It’s a long way to the top, Day 26 – Murray Falls to Innisfail

Day 26 Tuesday July 1st 2014 Murray Falls to Innisfail

Not far from Murray Falls is the Jumbun Aboriginal Community a small cluster of houses and a general store. Nearby is the cemetery. The graves have no marble or headstones but each is swathed in flowers. Beside one grave there is a chair.

We have plenty of time to meander so we visit Mission Beach. The drive in is through thick rainforest a mass of vines. There are signs, one after another warning us ”Cassowaries cross here”. “Cassowaries have been seen crossing here recently”. How recently? “Speeding has killed Cassowaries”. OK, we get the message. Mission Beach really doesn’t live up to our expectations and there is still some cyclone damage evident. Overall, the town could do with some maintenance and an injection of enthusiasm.

Mission Beach, Qld
We’re yet to see one. Perhaps we’re driving too slow?

We cross the Bruce Highway and take the Canecutter Way into Innisfail. It is a pretty drive through banana farms and cane fields. We stop briefly for a free peek at Paronella Park and the suspension bridge over the falls.

At Innisfail we prop at the Mango Tree Big 4 as it is washing day and we’re becoming desperate. The park was flattened by Cyclone Larry in 2006 and the owners have put up photo boards in the laundry of their 4 year effort to rebuild the place. As the sun is casting its last rays over Mt Bartle Frere (Qld’s highest) we drive out to The Coconuts and Flying Fish Point. These little hamlets are both delightful little spots. Back in town we enjoy dinner at the Imperial hotel which overlooks the Johnstone River.

Innisfail has a multicultural heritage, Aboriginal, English, Italian, Pacific Islanders, Chinese and Indian. The heritage is reflected in the architecture, the town hall and shire offices are art deco. The Catholic church looks as though it has been uprooted from the South Pacific and the brightly painted water tower, that dominates the town, looks Indian. Parking in the palm lined streets is nose first but there is a surprise. There is another row of cars parked down the centre of the street, each facing the direction they intend to go. This has us baffled and neither of us is game to try parking in the centre in case we look a fool.

Travelling Kms: 88Kms

We got this close to Paronella Park!

2020 Note: Since this trip we have seen many Aboriginal cemeteries, swathes of plastic flowers and a chair close by so one can have a quiet chat with departed loved ones. On this trip I found it heart wrenching, but now I see the sense. I reckon all cemeteries should have a couple of plastic chairs so we can grab one sit down and have a chat with those we loved and lost.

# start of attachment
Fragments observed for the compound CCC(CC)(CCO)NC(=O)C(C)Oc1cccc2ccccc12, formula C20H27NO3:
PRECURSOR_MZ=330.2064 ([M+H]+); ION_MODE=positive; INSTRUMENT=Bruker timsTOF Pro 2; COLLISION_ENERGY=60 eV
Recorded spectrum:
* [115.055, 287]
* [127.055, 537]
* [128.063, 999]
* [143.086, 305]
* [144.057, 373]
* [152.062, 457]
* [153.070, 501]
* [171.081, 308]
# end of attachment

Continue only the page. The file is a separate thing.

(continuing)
Cyclones cause much devastation in northern Australia every year and it takes many years for clean up and regeneration. Sadly it’s a fact of life.

Paronella Park, how wrong we were! We thought the entry fee was steep and the caravan sites unsuitable. Since then I doubt that we’ve had many happy hours when Paronella Park wasn’t mentioned as the top place in Qld that people have visited. And the camping ground is necessary as both the day tour and the night tour are a must.

12 thoughts on “It’s a long way to the top, Day 26 – Murray Falls to Innisfail

  1. Love that street sign. Not being an Aussie, I had to look up Cassowary – relative to the emu and ostrich. Wikipedia labels them as ‘the world’s most dangerous bird’! On another note, many Victorian ‘park’ style cemeteries have benches and places for people to sit. It’s a good idea.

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  2. We had an interesting encounter with a cassowary when we were in Daintree Rainforest.
    I was during our trip Around Australia (https://www.travelspicedlife.com/around-australia) with my wife and 3 years old daughter.
    That time we had a coromal camper trailer. My wife when to the amenities and me and Nell were staying inside the trailer.
    Then, we noticed some movement…
    It was a cassowary closing on our trailer and luring around.
    While the bird was near the trailer but on the other side, I quickly stepped out as I noticed my wife was returning to the trailer and
    she was unaware of what is going on.
    Cassowaries can be very dangerous when surprised. As a result, I was able to reach my wife (while Nell was inside the trailer) and give her the camera.
    Finally, we ended up taking some really good photos, while standing from the far distance just in case…

    Did anyone had a cassowary close encounter while travelling?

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